Jerry Hyland, the leader of a small-time, three-person vaudeville act who becomes an executive at Glogauer Studios in Hollywood. A likable second-rate actor in his early thirties, he has a penchant for concocting moneymaking schemes to get the trio out of vaudeville. After seeing The Jazz Singer, the first motion picture with sound, Jerry is convinced that talkies will revolutionize the film industry. He sells the act and persuades his partners to go to Hollywood to become part of that revolution. When it seems that he has “gone Hollywood,” Jerry redeems himself by leaving California to go after May.
May Daniels, a member of the vaudeville act who becomes an elocution teacher at Glogauer Studios. Tall, slender, and attractive, May has a quick, sharp mind with a tongue to match. She is the voice of reason, although a slightly cynical one, throughout the play. May dreams up a gimmick for the act to market in Hollywood: an elocution school to prepare silent-film actors for the talkies. Although she is in love with Jerry, she returns to New York when it seems that he has adopted the film industry’s superficial values.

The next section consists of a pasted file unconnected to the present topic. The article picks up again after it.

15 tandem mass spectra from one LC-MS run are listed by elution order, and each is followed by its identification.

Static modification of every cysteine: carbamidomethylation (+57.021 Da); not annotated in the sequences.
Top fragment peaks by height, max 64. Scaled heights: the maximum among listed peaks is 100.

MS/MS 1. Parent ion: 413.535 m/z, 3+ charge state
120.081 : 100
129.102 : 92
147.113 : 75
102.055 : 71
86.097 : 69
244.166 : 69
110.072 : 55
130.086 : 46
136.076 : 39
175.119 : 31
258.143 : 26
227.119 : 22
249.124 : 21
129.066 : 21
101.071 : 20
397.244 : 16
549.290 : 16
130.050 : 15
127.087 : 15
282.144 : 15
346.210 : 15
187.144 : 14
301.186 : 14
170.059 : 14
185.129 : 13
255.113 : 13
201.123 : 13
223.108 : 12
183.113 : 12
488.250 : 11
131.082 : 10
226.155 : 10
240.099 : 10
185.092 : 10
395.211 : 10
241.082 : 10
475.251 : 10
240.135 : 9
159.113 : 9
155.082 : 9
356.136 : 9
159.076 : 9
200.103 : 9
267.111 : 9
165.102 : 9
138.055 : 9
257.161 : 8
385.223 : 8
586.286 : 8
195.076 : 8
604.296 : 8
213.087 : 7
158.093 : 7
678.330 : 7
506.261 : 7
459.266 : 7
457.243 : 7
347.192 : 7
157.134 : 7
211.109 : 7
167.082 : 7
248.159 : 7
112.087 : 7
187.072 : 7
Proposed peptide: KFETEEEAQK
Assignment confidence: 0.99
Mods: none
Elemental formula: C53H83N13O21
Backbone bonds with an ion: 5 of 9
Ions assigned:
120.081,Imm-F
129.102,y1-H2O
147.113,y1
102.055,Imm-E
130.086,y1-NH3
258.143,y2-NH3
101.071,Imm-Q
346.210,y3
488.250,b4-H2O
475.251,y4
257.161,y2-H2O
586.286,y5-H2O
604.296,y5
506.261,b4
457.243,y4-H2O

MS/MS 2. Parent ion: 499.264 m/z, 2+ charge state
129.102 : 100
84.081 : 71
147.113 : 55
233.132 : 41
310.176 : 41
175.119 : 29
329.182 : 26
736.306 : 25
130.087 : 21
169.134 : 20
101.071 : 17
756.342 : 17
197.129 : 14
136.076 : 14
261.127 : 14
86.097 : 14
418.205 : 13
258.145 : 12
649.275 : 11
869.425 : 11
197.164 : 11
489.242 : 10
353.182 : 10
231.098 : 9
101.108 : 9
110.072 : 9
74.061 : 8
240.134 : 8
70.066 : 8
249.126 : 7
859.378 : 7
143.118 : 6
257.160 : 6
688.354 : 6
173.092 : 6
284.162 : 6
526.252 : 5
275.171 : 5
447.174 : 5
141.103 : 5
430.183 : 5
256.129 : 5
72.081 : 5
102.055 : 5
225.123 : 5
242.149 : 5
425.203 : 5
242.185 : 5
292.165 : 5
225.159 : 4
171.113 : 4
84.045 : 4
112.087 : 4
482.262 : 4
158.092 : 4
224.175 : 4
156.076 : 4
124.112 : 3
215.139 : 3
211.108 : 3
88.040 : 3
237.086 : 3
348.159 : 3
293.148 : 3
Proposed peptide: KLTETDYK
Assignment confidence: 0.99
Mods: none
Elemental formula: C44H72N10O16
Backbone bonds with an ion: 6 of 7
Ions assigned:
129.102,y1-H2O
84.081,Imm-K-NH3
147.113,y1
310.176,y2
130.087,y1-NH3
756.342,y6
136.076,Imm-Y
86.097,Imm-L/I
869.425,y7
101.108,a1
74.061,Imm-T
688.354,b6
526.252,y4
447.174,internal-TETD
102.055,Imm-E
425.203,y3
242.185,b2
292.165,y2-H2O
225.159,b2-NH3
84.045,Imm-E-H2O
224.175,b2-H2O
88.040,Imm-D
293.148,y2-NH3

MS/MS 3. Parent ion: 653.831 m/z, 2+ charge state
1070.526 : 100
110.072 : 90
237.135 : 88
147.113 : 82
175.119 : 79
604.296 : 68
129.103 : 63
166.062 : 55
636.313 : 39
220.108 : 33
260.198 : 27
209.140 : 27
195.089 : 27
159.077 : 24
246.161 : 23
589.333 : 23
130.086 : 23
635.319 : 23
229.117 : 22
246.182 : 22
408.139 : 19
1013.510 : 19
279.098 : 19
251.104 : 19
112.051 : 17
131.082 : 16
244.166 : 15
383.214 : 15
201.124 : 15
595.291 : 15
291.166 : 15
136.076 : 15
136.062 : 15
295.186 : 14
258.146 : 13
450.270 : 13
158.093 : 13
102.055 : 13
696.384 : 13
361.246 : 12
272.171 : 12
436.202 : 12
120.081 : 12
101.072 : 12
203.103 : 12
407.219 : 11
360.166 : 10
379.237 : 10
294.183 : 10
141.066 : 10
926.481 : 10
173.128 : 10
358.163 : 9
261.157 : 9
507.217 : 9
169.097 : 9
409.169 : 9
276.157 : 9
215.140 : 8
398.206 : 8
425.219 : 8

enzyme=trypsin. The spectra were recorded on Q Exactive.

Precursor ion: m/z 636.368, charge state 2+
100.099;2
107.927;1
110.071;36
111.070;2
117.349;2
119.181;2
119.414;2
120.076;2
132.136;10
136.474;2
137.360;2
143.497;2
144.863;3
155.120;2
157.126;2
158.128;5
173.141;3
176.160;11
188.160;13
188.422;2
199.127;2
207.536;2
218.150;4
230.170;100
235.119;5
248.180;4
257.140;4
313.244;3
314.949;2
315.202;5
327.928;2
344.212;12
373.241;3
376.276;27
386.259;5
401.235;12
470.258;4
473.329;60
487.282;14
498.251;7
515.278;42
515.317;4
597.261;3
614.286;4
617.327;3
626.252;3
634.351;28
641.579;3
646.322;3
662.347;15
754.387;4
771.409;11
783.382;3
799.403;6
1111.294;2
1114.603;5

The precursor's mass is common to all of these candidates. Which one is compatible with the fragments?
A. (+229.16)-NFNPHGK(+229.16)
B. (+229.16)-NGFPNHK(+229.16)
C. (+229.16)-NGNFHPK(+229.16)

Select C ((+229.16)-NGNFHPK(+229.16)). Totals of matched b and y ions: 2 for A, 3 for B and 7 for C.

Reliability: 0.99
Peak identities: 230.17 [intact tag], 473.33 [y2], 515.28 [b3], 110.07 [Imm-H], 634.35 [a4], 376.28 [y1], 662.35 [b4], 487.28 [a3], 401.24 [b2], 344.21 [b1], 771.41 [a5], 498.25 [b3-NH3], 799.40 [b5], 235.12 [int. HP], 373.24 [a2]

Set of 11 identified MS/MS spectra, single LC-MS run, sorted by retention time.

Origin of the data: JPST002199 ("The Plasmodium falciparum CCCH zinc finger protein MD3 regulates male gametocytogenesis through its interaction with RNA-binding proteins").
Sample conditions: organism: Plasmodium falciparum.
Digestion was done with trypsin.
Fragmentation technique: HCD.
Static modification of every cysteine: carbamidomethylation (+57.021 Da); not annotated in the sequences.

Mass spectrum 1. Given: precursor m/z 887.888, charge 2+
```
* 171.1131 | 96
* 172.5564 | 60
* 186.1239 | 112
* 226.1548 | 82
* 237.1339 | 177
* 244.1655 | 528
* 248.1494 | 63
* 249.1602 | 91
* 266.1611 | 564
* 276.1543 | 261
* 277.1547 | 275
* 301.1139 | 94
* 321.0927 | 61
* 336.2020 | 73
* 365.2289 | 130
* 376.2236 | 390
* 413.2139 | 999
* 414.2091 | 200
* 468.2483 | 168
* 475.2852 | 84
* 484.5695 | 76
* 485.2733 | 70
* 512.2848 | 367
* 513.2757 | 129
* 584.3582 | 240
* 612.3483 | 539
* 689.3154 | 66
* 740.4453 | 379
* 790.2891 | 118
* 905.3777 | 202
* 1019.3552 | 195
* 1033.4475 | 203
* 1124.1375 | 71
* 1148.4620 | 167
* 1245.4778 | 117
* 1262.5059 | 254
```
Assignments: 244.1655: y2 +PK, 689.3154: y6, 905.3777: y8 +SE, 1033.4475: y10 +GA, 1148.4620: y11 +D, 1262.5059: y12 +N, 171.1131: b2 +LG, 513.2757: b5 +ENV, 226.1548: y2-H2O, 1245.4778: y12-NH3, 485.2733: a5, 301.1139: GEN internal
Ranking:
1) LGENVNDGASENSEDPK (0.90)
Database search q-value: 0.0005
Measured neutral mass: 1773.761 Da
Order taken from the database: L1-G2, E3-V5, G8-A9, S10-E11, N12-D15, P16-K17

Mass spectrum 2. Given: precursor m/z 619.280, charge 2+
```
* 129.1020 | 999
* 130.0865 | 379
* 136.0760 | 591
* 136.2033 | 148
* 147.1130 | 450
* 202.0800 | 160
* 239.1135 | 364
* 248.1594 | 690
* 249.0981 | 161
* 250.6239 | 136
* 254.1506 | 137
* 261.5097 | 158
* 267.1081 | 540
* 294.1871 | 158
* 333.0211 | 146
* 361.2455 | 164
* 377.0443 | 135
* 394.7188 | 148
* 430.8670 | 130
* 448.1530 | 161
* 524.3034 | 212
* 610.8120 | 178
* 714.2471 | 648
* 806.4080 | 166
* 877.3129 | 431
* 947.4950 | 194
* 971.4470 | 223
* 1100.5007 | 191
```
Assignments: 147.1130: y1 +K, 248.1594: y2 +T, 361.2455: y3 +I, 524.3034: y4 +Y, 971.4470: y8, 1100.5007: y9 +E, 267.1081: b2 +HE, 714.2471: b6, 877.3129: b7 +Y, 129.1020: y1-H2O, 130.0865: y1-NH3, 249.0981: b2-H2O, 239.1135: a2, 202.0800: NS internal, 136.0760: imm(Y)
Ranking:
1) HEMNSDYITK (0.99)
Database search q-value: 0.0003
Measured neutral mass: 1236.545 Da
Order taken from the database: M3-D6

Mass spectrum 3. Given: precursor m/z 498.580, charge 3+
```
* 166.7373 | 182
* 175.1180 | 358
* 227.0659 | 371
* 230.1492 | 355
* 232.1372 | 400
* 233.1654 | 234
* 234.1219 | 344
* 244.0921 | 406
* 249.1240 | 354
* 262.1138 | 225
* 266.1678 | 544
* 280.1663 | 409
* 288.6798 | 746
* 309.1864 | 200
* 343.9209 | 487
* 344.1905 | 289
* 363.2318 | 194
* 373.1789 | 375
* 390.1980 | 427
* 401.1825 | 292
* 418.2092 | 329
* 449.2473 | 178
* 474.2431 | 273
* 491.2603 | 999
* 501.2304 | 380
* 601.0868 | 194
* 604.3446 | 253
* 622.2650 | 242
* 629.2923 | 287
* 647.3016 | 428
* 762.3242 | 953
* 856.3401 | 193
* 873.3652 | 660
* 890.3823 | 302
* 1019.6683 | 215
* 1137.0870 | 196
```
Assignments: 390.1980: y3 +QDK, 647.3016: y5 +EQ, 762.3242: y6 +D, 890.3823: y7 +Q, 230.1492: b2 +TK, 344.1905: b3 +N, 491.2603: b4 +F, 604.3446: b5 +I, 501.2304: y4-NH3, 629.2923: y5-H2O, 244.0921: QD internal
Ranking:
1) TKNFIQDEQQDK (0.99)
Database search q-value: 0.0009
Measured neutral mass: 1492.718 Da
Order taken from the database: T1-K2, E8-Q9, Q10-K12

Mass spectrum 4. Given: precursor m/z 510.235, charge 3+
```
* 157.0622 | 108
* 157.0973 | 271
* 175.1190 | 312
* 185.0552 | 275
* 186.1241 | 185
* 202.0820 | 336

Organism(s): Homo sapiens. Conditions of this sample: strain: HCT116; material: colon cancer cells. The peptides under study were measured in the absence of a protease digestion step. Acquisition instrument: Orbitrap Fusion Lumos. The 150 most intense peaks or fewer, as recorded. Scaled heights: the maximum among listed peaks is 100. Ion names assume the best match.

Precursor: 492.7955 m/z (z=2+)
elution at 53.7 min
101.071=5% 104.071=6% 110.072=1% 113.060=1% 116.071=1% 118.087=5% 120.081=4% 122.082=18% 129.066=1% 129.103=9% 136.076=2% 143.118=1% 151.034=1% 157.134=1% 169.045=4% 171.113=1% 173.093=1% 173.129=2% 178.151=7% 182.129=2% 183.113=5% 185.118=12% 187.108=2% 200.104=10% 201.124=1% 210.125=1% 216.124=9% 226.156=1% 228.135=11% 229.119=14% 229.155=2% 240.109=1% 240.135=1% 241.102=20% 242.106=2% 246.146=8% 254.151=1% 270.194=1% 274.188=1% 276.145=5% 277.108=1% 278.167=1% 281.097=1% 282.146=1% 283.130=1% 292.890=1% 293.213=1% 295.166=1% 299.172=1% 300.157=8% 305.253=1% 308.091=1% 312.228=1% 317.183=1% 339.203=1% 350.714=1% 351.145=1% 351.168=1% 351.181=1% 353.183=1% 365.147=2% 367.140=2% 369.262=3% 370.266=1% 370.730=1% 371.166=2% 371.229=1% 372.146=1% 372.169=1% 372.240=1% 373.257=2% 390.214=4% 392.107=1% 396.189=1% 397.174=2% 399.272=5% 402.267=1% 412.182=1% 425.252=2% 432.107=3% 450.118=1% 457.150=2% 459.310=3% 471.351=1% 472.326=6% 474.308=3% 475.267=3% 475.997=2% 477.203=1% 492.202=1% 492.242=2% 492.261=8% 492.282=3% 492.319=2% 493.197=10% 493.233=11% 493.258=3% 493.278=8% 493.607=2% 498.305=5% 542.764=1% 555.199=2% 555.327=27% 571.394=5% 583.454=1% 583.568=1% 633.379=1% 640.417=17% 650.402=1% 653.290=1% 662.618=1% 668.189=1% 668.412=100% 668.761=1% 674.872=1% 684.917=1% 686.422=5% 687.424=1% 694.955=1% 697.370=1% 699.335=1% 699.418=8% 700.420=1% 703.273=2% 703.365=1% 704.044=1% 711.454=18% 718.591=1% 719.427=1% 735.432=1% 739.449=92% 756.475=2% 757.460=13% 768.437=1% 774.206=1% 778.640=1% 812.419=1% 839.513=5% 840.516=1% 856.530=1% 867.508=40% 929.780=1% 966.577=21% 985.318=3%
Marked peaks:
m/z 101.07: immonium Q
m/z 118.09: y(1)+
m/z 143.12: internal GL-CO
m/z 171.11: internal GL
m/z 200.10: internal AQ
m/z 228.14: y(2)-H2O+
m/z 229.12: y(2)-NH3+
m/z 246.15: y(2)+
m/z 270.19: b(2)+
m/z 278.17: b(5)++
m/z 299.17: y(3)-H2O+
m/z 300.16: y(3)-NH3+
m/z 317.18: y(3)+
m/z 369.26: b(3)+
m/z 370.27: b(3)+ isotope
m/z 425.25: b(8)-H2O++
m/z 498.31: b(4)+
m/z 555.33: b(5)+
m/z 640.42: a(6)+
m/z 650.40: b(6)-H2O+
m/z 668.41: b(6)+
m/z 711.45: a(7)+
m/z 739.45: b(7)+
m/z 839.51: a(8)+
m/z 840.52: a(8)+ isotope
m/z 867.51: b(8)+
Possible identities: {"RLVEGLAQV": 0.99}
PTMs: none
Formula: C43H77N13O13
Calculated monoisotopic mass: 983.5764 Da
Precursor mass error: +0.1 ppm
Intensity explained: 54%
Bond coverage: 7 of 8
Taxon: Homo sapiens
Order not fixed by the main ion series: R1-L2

George Lewis, the vaudeville act’s straight man, who becomes the supervisor of productions at Glogauer Studios. About twenty-eight years old, George is clean-cut, naïve, and rather dim. George follows Jerry and May’s lead, which includes acting as the elocution...
(The entire section is 617 words.)